condenasttraveler:

Inside the Hielo Azul Glacier, looking up through the blue ice.
theatlantic:

This Is Big: Scientists Just Found Earth’s First-Cousin

Right now, 500 light years away from Earth, there’s a planet that looks a lot like our own. It is bathed in dim orangeish light, which at high noon is only as bright as the golden hour before sunset back home. 
NASA scientists are calling the planet Kepler-186f, and it’s unlike anything they’ve found. The big news: Kepler-186f is the closest relative to the Earth that researchers have discovered. 
It’s the first Earth-sized planet in the habitable zone of another star—the sweet spot between too-hot Mercury-like planets and too-cold Neptunes— and it is likely to give scientists their first real opportunity to seek life elsewhere in the universe. “It’s no longer in the realm of science fiction,” said Elisa Quintana, a researcher at the SETI Institute. 
But if there is indeed life on Kepler-186f, it may not look like what we have here. Given the redder wavelengths of light on the planet, vegetation there would sprout in hues of yellow and orange instead of green.
Read more. [Image: NASA Ames/SETI Institute/JPL-Caltech]

theatlantic:

This Is Big: Scientists Just Found Earth’s First-Cousin

Right now, 500 light years away from Earth, there’s a planet that looks a lot like our own. It is bathed in dim orangeish light, which at high noon is only as bright as the golden hour before sunset back home.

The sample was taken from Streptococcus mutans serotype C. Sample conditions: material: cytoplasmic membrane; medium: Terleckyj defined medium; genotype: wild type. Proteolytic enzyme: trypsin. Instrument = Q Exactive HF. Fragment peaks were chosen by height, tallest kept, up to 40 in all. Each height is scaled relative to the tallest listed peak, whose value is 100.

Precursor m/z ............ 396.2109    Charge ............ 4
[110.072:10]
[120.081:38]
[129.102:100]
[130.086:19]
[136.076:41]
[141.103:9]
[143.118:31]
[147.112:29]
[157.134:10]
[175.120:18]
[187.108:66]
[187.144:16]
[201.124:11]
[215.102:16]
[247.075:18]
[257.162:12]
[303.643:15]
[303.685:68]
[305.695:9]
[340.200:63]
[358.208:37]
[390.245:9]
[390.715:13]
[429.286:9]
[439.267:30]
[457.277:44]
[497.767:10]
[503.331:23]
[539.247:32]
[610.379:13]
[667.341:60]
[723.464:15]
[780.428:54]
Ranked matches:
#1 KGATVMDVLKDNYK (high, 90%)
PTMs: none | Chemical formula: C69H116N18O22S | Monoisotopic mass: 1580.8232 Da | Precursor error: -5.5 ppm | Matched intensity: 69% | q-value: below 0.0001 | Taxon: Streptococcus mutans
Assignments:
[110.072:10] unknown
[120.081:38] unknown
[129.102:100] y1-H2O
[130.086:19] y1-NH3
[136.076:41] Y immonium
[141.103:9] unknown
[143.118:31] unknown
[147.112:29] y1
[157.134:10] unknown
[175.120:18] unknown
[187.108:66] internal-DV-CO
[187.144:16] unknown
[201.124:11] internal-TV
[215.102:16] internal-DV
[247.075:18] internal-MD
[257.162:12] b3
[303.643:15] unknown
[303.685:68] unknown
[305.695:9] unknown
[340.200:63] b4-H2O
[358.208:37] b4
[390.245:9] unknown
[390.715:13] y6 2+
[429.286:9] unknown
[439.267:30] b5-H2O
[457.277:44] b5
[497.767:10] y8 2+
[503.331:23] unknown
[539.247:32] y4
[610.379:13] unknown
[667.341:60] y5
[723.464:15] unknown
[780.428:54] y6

NASA scientists are calling the planet Kepler-186f, and it’s unlike anything they’ve found. The big news: Kepler-186f is the closest relative to the Earth that researchers have discovered. 

It’s the first Earth-sized planet in the habitable zone of another star—the sweet spot between too-hot Mercury-like planets and too-cold Neptunes— and it is likely to give scientists their first real opportunity to seek life elsewhere in the universe. “It’s no longer in the realm of science fiction,” said Elisa Quintana, a researcher at the SETI Institute. 

But if there is indeed life on Kepler-186f, it may not look like what we have here. Given the redder wavelengths of light on the planet, vegetation there would sprout in hues of yellow and orange instead of green.

Read more. [Image: NASA Ames/SETI Institute/JPL-Caltech]

(via madamemaybe)

bunnyfood:

*yawn*

(via dpaf:video)

(Source: lolgifs.net)

lopsidedmoon:

Dull, Scotland. Making the most out of an underwhelming name.

lopsidedmoon:

Dull, Scotland. Making the most out of an underwhelming name.

(via herdivineshadow)

washingtonpost:

Are these ~really~ the best gifs in the world? 

(Source: tcrone, via madamemaybe)

thetomska:

tiorickyaoi:

I’m sick of people wrongly defining bisexuality. It’s not ‘attraction to both men and women’ it’s about being attracted to ‘bi’ things like bicycles, binoculars, bilinguals and binary coding smh

So glad someone finally cleared this up.

(via northernpins)

(Source: jtotheizzoe, via savethewailes)

giantpandaphotos:

Mei Lun at Zoo Atlanta in Georgia, US, on April 5, 2014.
© Kiera Carvalho.

giantpandaphotos:

Mei Lun at Zoo Atlanta in Georgia, US, on April 5, 2014.

© Kiera Carvalho.